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Wednesday, December 12 , 2018, 9:17 am | Fair 58º

 
 
 
 

PCPA’s ‘Godspell’ Not All Heavenly

The performance needs polishing, but certain aspects still shine.

That essentially 1970s musical Godspell has settled in at Solvang’s Festival Theatre, the latest PCPA production for the summer season.

The cast is made up mostly of students, who put a lot of heart into the songs and dances. The production is likely to shake down and become more polished as it matures through its run.

At Saturday’s performance, it still showed rough edges and less drive and urgency than it should convey. Jesus Christ is portrayed by Colum Parke Morgan, who is endearing, but he also presents less charisma and anguish than the part calls for. Although, he may become more like the character of Jesus that we know from the Gospel of Matthew in the New Testament.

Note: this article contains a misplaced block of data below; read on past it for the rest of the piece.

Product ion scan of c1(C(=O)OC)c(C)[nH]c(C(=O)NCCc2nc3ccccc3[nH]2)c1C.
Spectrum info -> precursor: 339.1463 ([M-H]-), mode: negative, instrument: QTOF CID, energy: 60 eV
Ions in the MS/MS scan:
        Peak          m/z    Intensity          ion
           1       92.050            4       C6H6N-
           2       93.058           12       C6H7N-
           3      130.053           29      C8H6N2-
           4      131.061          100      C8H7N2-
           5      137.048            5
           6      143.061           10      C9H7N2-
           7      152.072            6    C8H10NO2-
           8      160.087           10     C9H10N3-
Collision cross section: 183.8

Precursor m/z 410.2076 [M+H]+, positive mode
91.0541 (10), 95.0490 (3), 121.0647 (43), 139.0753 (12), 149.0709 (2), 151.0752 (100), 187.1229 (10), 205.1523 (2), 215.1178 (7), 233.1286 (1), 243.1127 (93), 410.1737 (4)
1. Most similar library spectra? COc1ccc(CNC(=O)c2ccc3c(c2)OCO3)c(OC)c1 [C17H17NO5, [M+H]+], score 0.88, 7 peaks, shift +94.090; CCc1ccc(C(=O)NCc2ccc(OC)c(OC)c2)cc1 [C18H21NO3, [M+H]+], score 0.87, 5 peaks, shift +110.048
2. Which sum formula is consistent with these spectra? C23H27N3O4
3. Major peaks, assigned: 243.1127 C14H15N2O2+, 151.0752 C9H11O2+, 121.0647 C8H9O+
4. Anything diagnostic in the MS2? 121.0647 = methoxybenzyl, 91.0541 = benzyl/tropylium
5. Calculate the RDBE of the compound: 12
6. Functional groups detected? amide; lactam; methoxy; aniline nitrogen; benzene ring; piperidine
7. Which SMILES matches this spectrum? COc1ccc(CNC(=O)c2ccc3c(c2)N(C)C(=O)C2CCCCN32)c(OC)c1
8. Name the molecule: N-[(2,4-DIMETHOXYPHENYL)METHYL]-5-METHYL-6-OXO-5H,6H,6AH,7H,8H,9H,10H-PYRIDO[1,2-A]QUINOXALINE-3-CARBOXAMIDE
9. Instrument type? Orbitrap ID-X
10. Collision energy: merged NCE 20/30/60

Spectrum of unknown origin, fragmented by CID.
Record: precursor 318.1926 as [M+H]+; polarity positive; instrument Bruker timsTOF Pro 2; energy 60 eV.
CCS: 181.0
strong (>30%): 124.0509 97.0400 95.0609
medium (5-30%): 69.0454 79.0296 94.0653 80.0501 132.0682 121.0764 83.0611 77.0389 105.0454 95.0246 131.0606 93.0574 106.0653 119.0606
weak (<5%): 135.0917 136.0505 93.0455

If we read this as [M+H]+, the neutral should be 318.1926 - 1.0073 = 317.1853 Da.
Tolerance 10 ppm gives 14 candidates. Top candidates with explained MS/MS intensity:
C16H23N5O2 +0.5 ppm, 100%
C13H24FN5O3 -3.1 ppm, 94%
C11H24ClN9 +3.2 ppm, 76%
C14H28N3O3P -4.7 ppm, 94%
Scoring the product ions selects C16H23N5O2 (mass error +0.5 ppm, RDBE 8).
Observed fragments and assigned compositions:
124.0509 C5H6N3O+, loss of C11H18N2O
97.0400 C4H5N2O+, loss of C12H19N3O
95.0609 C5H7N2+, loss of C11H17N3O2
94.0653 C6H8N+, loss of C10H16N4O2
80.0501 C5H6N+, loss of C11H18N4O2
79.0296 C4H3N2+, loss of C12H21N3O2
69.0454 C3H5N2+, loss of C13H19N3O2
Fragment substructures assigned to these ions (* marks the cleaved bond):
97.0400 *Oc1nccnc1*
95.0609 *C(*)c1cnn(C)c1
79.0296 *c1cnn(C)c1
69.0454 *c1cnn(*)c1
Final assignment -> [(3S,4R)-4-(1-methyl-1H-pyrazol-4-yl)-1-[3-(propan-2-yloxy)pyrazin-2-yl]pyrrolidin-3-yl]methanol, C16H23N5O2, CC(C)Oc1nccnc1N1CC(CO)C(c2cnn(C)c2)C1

Michael Jenkinson, an Equity actor, stands out in dual roles. In the early part of the show, he is John the Baptist, urging Jesus to baptize him, but acceding to Jesus’ request to perform the rite on the Savior.

In Act II, Jenkinson portrays Judas Iscariot, administering the kiss of betrayal to Jesus. Jenkinson has professional gleam and genuine star quality as an actor and a singer.

The musical offers a number of parables, including that of the Prodigal Son. The father of the Prodigal Son was played by Jerry Lee, who earned extra applause with a standout comical performance.

The show has memorable music and lyrics, supplied by Stephen Schwartz, who has gone on to other successes, including Wicked, a hit on Broadway and in Los Angeles. The stage direction by Mark Booher works well in the outdoor venue. Shannon Huneryager is the musical director, heading up the four-member band. The protean Jenkinson is the remount director/choreographer.

Presumably, PCPA scheduled Godspell in part because it is due to reopen on Broadway this summer. The show still has echoes of the ‘70s in more ways than one. The United States was involved in the Vietnam War when it first opened, and we’re involved in Iraq now.

After taking their curtain calls at the end, the performers flashed the two-finger peace sign to the audience. Some members of the audience flashed it back.

Margo Kline covers the arts as a Noozhawk contributor.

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